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Chlamydia are tiny gram negative bacteria; they are notoriously difficult to culture because, like viruses, they are dependent on a host cell for energy. Chlamydia swabs from mucous membranes are inoculated into a host cell culture for growth. The cell line is incubated for 48-72 hours, and then stained and examined for evidence of chlamydia. The issue here is that urine is toxic to the host cell lines; hence urethral swab collection is preferred to urine collection if chlamydia is suspected.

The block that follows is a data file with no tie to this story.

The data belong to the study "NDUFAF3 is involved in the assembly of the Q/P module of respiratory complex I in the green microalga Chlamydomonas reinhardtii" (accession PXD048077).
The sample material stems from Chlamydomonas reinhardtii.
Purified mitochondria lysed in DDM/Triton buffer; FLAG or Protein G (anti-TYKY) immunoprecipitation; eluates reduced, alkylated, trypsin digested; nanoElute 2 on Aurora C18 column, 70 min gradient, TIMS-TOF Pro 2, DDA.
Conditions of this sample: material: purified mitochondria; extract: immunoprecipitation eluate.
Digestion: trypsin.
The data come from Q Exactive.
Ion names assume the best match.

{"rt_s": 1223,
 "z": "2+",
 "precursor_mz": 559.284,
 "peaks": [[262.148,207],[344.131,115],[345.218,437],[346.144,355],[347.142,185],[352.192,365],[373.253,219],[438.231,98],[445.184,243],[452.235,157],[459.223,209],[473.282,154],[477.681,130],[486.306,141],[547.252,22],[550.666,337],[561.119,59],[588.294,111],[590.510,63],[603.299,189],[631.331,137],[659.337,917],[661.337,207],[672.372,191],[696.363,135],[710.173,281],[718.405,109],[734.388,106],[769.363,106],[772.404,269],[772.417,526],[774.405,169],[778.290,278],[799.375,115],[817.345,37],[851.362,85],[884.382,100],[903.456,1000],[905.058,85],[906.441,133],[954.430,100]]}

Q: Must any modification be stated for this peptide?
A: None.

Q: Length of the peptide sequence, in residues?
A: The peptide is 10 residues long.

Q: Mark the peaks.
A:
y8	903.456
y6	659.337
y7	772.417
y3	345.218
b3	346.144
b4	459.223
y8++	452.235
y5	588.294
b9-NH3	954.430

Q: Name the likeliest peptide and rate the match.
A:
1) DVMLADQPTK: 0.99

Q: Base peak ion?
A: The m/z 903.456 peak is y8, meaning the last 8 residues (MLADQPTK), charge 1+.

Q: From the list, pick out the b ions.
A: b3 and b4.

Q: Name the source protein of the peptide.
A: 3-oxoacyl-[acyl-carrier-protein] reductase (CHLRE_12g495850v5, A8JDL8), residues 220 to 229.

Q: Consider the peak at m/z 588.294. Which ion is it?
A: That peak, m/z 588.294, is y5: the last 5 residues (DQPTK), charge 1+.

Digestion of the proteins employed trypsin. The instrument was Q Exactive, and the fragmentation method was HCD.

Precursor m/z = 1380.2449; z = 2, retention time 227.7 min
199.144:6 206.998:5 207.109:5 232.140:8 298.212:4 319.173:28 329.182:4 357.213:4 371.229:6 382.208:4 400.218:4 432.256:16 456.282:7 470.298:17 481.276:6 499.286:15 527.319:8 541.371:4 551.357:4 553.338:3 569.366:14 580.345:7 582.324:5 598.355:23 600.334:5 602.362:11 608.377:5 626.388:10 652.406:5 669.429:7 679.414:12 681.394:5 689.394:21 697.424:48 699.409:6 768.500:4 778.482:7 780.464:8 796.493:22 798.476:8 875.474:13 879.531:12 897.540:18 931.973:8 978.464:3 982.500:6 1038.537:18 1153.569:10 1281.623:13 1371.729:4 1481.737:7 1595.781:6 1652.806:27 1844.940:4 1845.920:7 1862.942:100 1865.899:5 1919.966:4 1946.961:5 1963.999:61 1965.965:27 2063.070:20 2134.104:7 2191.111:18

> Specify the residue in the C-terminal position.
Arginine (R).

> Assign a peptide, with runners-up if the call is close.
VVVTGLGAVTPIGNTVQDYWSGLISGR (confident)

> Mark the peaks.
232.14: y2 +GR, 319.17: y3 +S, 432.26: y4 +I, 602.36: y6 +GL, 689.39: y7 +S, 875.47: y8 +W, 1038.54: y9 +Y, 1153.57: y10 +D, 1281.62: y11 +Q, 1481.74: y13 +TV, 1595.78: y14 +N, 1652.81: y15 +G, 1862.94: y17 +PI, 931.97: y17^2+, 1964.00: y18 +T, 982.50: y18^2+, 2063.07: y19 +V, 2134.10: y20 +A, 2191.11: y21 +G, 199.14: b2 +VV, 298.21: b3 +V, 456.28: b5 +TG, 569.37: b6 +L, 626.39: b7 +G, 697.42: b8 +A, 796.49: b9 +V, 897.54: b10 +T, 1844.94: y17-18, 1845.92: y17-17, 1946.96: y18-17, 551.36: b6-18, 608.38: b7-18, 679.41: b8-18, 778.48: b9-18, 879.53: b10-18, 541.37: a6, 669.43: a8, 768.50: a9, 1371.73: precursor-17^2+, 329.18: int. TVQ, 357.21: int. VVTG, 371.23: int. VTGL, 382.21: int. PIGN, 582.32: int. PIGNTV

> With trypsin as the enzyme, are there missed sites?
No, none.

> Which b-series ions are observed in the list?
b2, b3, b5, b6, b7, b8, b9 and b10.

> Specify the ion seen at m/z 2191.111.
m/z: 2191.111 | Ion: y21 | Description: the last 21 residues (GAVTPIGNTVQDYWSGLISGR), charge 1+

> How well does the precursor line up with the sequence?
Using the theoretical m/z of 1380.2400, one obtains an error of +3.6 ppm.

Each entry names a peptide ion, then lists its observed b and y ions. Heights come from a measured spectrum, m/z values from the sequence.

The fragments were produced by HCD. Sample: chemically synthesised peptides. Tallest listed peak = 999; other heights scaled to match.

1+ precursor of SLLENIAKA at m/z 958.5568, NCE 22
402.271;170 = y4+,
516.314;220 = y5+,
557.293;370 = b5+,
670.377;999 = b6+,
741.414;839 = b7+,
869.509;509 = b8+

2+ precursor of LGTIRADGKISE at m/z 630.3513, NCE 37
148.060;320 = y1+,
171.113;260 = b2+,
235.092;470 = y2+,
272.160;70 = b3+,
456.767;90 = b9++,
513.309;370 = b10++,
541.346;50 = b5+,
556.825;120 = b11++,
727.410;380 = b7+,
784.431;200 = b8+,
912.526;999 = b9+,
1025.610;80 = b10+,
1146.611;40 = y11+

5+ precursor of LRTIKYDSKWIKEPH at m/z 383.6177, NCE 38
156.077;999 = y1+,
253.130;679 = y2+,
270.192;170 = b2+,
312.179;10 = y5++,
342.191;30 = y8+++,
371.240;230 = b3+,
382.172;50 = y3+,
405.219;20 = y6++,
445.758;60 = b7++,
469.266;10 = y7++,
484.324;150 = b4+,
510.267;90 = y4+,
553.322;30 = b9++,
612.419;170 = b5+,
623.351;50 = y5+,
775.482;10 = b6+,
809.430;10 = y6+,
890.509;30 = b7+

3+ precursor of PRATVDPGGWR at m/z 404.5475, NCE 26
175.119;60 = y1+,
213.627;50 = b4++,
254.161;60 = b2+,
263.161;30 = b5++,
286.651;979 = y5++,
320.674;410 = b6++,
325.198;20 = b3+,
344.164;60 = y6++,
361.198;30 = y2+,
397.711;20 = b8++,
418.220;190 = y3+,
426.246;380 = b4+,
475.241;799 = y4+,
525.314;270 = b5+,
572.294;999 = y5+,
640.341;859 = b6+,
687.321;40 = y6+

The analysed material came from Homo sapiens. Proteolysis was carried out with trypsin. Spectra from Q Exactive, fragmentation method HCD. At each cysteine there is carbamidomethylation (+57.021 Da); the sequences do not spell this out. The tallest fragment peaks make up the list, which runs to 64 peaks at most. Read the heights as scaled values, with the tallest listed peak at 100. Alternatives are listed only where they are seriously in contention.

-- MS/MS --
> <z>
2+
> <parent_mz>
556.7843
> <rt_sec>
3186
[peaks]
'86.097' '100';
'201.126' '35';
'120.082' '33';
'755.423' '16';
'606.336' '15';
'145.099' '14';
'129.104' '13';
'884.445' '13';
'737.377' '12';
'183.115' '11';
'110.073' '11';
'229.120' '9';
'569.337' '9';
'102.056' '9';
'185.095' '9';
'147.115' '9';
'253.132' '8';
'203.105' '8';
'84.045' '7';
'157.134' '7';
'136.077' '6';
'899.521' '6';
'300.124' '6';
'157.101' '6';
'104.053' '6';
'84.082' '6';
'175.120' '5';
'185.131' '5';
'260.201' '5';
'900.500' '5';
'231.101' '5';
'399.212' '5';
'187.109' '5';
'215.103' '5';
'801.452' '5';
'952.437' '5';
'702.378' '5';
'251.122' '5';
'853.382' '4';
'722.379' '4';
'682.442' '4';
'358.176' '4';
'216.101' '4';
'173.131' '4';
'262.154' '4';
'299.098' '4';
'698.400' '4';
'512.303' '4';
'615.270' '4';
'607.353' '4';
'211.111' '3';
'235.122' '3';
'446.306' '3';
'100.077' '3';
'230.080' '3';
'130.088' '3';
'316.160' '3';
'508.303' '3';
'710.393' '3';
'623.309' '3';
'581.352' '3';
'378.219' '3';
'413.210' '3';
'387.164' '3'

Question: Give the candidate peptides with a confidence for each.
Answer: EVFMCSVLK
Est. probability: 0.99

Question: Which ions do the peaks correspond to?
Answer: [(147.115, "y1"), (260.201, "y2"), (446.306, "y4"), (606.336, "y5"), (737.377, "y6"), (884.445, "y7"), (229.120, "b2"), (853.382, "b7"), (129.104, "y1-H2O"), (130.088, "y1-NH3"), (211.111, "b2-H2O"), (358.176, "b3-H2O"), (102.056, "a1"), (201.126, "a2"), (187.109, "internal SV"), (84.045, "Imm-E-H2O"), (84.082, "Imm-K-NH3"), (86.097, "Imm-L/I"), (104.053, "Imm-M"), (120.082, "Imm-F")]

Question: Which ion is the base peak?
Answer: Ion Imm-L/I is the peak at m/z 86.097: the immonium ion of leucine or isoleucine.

An interesting side note is that chlamydia have a toxic reaction to something in wood, so using wooden handled swabs can cause a false negative reading. Plastic handled swabs with untreated polyester heads need to be used.
In the modern lab setting, a urine sample would typically be handled using a PCR (polymerase chain reaction) test or a rapid immunoassay test. The RIT is preferred because it is very fast, has high reliability, and works very well on urine specimens.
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